Tuesday, December 6, 2022

How to Be a Good Ambassador (The best way to present your hobby) | A Kaplowitz Media. Think Piece

How to Be a Good Ambassador (The best way to present your hobby) | A Kaplowitz Media. Think Piece

I don't recall any of the journalistic 'Five Ws' (who, what when, where, and why) of my infatuation or even my introduction to cigars and/or pipe tobacco. Perhaps it's simply that I've always been attracted to sunsetting interests; to traditional things three-quarters along their way into shuffling off to Buffalo. What I do recall is that I didn't have a mentor or look to crowdsource any advice.

But that was a pair-plus of decades ago. Now, it's seemingly expected that you do not embark on a possible-potential interest alone. This is the age of immediate experts and avalanching advice given by constantly newly-minted internet gurus. "Thinking of smoking my first cigar. What should I do?" I also don't recall ever 'thinking' of smoking my first cigar or pipe--I sort of just did it. Similarly, I picked up a cast iron skillet many moons ago, probably stuck something in it, and cooked whatever it was.

Pardon me as I scoot about a bit. I'm making a point or something. Sure, my dad got me started on Sherlock Holmes with a paperback edition of The Hound of the Baskervilles, but it was me (I alone) who went to the public library in search of more. We all gravitate to what we gravitate to. I never asked what next or now or how. Perhaps it's my autodidact nature which is a nicer way of saying I prefer to fuck around and find out. Carpe diem (or YOLO if you're a dullard).

Whatever the reason and whenever it happened, we keepers of niche knowledge are now somewhat expected, as said, to share our thoughts and tips. I wrote a book, How to Enjoy a Cigar, about pretty much just that. Be that as it may and believe it or not, I abhor the role of guide. It's only partially due to misanthropy and malaise. The book I wrote gives little information beyond 'here's how you do it,' and it tries ever so hard not to confuse 101 and 102 with Ph.D. coursework.

Because avalanching with particulars and sides of debates is not allowing the hobby its allure and therefore it's ultimately you failing at playing ambassador. Hey, I overheard you saying you tuned into WWE for the first time in years. You need to check out these two obscure Japanese strong-style wrestlers who both look like potatoes in sweatpants and T-shirts smacking each other in the chest for ten minutes! Love ya, Corny.

I've seen excited first-time buyers of cast iron skillets be bombarded with bullshit. Why, again, they look for it is unknown. "How'd I do?" And they show off their spankin' new chicken-fryer. You managed the transaction well, or you somehow figured out a way to smuggle a large slab of pig steel by store security. That's how you did and hey, congrats. It's in your home. Maybe throw a burger in it? But then here come the others to tell you about why it is or isn't the right size or brand.

Great pickup! Even though it's pre-seasoned and good to go, you should strip it with lye or dunk it in something called an electrolysis tank and then season it no less than three or six times. That's when other failing ambassadors chime in with proper oils, oven temps, and time lengths. You need a chainmail scrubber!!! "Welcome to our hobby! It's hard and we're weird!" Good pick up on that copy of Adventures of Sherlock Holmes, but you should really start with A Study in Scarlet...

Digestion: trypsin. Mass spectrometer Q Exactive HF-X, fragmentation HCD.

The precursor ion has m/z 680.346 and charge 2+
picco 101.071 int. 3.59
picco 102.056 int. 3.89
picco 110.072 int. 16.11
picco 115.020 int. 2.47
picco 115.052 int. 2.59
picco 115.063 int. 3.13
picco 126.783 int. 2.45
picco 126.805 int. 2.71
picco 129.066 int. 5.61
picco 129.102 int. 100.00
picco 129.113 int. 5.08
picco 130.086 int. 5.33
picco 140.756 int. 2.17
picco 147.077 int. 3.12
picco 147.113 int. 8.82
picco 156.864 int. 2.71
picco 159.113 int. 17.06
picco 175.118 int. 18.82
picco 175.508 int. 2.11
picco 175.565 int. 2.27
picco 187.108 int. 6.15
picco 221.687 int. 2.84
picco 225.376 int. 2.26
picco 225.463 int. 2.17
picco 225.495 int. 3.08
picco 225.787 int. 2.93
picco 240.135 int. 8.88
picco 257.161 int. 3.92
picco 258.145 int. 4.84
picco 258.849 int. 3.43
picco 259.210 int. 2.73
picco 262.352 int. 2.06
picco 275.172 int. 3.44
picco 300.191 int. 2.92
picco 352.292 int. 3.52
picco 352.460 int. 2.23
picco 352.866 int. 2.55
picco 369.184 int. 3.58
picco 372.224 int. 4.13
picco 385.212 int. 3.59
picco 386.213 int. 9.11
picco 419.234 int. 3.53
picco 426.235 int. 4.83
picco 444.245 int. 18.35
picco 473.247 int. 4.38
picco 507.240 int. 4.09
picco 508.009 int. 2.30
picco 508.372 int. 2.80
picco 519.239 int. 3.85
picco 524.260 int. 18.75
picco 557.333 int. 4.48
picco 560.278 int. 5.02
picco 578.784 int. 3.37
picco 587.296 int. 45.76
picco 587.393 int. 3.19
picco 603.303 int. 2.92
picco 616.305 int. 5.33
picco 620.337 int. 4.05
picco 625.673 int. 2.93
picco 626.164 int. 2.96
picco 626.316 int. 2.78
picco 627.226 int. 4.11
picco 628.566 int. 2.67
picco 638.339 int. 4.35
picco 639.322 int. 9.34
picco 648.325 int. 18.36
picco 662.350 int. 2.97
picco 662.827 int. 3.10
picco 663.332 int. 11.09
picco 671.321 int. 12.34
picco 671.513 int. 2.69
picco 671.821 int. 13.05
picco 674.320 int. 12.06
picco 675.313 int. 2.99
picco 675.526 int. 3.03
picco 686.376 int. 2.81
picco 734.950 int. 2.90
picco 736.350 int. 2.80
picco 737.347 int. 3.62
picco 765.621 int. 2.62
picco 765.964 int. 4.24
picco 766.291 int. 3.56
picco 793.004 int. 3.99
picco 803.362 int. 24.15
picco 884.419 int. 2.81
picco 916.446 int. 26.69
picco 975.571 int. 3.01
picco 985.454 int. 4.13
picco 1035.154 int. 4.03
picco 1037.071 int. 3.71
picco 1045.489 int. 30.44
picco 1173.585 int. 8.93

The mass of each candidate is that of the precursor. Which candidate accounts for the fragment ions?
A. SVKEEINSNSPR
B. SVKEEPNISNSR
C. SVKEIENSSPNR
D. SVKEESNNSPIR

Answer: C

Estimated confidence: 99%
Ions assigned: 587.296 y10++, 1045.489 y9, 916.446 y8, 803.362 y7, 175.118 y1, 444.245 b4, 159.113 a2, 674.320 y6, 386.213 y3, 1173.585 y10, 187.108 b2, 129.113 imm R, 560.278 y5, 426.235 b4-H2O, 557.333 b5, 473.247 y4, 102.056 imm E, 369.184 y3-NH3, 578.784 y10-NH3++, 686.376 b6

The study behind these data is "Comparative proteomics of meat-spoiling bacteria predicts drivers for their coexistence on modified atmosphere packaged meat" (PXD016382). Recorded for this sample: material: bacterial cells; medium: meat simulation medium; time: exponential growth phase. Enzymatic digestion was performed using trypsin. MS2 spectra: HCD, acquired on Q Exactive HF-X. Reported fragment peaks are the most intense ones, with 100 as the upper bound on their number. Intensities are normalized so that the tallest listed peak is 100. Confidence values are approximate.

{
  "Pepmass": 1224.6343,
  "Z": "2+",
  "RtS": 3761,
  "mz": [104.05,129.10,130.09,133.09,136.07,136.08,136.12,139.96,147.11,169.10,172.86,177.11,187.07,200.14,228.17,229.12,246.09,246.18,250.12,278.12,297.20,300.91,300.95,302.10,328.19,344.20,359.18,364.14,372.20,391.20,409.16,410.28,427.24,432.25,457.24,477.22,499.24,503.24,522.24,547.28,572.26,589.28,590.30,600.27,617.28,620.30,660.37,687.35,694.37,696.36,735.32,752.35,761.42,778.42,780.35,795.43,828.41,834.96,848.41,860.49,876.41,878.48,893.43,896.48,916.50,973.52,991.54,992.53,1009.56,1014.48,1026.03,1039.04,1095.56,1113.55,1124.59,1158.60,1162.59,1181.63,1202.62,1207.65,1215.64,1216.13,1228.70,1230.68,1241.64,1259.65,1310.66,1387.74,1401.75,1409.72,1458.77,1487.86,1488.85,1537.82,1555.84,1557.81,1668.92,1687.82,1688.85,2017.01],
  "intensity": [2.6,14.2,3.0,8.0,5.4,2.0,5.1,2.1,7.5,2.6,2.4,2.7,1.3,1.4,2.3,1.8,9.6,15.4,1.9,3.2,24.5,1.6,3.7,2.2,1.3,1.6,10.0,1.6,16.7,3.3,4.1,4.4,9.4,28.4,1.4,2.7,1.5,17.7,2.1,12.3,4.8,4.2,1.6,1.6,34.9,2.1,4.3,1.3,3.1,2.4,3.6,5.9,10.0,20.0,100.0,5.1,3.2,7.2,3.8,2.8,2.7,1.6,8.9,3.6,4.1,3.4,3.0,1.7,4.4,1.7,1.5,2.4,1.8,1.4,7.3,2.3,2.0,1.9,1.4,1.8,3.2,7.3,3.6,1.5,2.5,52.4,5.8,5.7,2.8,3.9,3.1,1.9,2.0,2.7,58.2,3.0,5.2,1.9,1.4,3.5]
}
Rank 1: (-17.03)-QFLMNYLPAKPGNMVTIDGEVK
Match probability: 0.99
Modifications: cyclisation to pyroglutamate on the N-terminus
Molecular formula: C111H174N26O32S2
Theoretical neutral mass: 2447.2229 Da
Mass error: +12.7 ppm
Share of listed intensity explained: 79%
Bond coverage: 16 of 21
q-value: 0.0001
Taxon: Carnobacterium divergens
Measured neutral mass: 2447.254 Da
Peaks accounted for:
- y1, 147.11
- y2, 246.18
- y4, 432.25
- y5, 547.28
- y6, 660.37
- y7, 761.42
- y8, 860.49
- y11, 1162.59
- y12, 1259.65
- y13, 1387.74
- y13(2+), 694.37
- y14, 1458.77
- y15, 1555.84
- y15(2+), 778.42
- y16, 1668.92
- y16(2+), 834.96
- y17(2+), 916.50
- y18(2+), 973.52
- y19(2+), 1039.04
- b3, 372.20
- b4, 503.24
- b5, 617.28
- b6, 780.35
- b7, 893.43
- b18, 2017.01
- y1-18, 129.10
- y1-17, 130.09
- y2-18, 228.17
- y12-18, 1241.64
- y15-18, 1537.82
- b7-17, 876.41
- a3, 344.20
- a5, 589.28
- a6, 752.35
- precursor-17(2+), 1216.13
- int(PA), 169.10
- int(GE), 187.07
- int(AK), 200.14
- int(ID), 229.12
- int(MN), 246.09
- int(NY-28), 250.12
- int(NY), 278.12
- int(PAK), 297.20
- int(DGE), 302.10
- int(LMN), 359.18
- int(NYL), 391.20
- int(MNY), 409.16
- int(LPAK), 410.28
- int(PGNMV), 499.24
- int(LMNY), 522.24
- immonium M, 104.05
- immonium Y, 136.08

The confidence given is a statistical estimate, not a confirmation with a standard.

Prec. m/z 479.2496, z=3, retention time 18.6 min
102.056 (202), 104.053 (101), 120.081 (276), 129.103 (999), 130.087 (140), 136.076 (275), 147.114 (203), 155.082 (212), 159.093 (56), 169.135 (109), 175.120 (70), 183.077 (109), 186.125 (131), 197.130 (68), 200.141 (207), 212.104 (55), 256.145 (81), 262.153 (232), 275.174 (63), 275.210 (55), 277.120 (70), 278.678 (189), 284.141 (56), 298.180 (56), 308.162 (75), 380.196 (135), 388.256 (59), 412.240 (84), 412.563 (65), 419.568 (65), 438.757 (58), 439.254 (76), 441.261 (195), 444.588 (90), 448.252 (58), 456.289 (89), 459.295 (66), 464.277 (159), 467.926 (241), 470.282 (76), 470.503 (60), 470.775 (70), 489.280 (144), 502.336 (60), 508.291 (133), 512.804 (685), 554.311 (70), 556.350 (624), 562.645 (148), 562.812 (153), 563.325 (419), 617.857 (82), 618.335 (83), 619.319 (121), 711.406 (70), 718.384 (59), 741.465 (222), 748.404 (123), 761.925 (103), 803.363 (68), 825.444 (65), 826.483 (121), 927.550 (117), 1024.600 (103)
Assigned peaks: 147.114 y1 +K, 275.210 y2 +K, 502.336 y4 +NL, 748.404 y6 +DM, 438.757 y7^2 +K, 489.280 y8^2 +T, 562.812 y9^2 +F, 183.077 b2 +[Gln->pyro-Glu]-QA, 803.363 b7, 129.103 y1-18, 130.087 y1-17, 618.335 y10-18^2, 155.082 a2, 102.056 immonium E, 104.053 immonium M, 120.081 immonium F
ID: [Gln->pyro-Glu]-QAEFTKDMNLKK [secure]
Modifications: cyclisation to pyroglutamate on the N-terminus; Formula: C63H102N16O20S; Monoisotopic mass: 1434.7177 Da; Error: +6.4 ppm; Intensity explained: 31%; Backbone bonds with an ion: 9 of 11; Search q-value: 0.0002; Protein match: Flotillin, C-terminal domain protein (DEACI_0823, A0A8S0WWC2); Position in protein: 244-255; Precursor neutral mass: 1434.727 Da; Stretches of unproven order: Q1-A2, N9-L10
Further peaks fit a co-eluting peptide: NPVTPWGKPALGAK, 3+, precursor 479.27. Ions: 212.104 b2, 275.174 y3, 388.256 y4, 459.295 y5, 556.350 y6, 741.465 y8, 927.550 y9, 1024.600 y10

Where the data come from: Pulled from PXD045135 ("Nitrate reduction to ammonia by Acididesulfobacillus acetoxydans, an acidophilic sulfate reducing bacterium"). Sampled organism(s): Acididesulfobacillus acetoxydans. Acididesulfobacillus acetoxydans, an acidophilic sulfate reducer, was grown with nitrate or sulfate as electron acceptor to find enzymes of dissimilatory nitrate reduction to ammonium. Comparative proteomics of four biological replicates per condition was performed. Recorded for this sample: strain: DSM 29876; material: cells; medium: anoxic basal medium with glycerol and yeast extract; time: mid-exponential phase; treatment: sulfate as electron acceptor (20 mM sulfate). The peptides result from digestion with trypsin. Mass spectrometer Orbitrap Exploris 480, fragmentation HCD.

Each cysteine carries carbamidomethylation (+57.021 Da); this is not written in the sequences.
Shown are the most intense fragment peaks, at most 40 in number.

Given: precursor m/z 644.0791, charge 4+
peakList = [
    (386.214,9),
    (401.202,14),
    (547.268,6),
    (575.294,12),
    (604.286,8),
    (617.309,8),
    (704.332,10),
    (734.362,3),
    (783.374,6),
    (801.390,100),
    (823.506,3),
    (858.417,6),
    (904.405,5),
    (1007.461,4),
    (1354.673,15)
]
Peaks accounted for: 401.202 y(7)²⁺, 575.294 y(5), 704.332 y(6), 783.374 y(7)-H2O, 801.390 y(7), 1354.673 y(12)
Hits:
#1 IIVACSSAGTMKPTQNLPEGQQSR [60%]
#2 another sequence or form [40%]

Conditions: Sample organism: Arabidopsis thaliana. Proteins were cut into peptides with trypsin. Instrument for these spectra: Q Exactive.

You've read three short stories and you don't own The Annotated Sherlock Holmes by William S. Baring-Gould yet? You need both ponderous volumes to fully appreciate these stories which might or might not have been written for young boys. How could you go any further without being lost? You want to smoke a cigar? Oh, you might want to smoke a cigar. Well, you first need a tupperdor, a limited edition stick you'll never find anywhere, and say--what do you know about relative humidity?

Welcome to our hobby! Pipes are awesome. That Dr. Grabow or Missouri Meerschaum is good for a little while but have you seen the artisan stuff this one guy on the other side of the world is cranking out? Amazing. Sure a couple of grand is a lot to pay but... And you'll need one for your English blends, one for VaPers, and of course another for aromatics. Hey, where did he run off to? You're scaring people off, see.

Yes, we are all terribly excited about what excites us but even tears of joy can extinguish a candle. I'm thinking of smoking a cigar. Of snagging a pipe and some Captain Whoever. Of buying a cast iron frypan, of getting into Sherlock Holmes. These are flickering wicks on a windowsill. An ambassador should do no more than to make sure the window behind is shut. Anything else coming out of your mouth is also accompanied by dangerous winds.

What should suffice are the immortal words Rocky Balboa had for Clubber Lang, "Go for it." If pressed, and again as a guy who's (quite carefully and hopefully responsibly) written a book offering advice--do that ever-so sparingly. Things like don't inhale, do read left to right (typically), don't let your pan stay wet, and it's OK to think Hulk Hogan was awesome... but err way toward saying nothing in order to avoid the slippery slope of over-informing rolling into crap information and passing off preferences as truths.

To be honest, most of my tutorials are at least in some part de-programming efforts.

In employing this hands-off approach, the hope is that the somewhat maybe interested party finds out things on his (or her) own. Again, it's not laziness or disinterest, it's simply the best way to make excellent new hobbyists and not over-knowledgeable know-nothings. Then to welcome (self) made men (and women) into our embarrassingly geeky little folds. From there we all grow together. Although I'll probably just stay back to smoke, read, and fry up some slidey eggs.

::: very :::